Sttoicism And Hedonism In Shakespeare's Julius Caesar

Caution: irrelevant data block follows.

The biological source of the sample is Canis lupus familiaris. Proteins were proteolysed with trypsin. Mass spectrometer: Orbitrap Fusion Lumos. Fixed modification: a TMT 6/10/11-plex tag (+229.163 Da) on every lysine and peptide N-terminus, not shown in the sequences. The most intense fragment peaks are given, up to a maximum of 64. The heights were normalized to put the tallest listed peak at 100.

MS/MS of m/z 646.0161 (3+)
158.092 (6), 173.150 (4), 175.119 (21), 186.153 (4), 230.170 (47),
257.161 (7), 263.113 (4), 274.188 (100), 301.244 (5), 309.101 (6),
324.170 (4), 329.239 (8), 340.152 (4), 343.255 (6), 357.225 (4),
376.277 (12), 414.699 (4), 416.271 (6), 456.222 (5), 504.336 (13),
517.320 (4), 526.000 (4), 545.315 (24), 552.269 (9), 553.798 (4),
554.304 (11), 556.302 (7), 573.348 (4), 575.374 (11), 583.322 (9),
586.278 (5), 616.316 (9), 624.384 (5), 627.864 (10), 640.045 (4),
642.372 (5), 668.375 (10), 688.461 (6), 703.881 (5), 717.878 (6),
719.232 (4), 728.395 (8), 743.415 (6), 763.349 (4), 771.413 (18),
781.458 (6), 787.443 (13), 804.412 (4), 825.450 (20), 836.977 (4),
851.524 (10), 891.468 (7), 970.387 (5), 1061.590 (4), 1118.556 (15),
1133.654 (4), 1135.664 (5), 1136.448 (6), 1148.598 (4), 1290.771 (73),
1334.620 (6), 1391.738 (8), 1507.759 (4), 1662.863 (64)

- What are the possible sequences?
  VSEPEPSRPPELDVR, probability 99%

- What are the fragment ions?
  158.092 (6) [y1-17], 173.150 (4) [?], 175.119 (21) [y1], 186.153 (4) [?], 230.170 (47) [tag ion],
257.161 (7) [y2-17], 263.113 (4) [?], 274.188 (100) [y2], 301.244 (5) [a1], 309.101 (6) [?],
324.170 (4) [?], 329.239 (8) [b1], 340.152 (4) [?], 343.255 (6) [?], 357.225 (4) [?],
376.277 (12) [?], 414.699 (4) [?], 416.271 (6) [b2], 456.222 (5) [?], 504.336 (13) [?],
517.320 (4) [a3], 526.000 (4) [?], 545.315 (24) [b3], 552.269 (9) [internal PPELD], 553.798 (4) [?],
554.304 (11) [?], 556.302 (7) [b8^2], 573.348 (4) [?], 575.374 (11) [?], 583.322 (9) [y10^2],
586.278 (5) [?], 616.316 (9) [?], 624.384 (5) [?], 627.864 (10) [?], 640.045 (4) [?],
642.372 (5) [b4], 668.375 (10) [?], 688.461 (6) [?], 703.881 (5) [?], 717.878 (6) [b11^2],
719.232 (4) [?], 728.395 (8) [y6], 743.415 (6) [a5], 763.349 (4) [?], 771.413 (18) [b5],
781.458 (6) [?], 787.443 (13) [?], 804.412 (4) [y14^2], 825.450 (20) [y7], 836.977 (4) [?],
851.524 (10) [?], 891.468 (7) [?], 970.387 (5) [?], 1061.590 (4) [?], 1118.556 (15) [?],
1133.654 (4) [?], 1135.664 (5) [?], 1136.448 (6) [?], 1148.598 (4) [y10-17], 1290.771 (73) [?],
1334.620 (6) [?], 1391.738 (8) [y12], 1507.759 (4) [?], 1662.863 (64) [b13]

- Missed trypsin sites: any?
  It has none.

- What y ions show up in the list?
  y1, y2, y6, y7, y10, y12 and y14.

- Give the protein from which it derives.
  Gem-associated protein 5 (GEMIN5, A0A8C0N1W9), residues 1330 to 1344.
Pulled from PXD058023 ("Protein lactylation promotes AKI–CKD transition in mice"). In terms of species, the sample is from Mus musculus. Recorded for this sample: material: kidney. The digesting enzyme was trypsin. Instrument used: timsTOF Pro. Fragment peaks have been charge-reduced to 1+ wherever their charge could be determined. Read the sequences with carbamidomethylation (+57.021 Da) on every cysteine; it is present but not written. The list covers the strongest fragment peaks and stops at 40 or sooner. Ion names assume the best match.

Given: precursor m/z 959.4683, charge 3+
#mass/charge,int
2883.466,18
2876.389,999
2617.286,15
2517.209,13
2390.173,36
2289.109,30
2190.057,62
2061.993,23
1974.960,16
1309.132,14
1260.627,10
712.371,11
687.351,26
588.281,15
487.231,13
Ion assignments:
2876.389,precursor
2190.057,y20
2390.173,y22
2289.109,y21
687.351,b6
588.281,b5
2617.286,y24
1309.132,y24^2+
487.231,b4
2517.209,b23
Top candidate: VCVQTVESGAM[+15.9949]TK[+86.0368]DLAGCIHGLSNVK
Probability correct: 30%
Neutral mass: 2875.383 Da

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The play Julius Caesar is about conspirators who plan to kill Caesar for the good of the people but instead cause a whole battle on the actions. The play focuses on mainly two of the conspirator Brutus and Cassius who believe in different things. Brutus is stoic and Cassius is epicurean. Stoicism is and Euperiunism are two different things but still brought the mean together. Stoicism is selflessness and epicureanism is selfishness. In the play Julius Caesar the philosophies of stoicism and epicureanism are highlighted throughout the play, in which we see how it influences the characters, Brutus and Cassius when they kill Caesar and eventually die for those beliefs. The beliefs stoicism and epicurean play an important part in the play Julius Caesar. These beliefs are the ones who help in Brutus’s and Cassius’s decision making. Brutus ideals follow the ways of stoicism. Stoicism is the philosophy that teaches to use virtue, good, and knowledge. This philosophy teaches people to live in the best way ever filled with learning to live in harmony and reason. Epicureanism is the philosophy of restrained kindness mental pleasure is better that physical, and it is a form of hedonism it expresses pleasure to be its sole essential goal, the idea is that absence of pain and fear composes the greatest pleasure, and a way to a simple life. In act 1 scene 2 Brutus asked Cassius,” Into what dangers would you lead me, Cassius, That you would have me seek into myself for that which is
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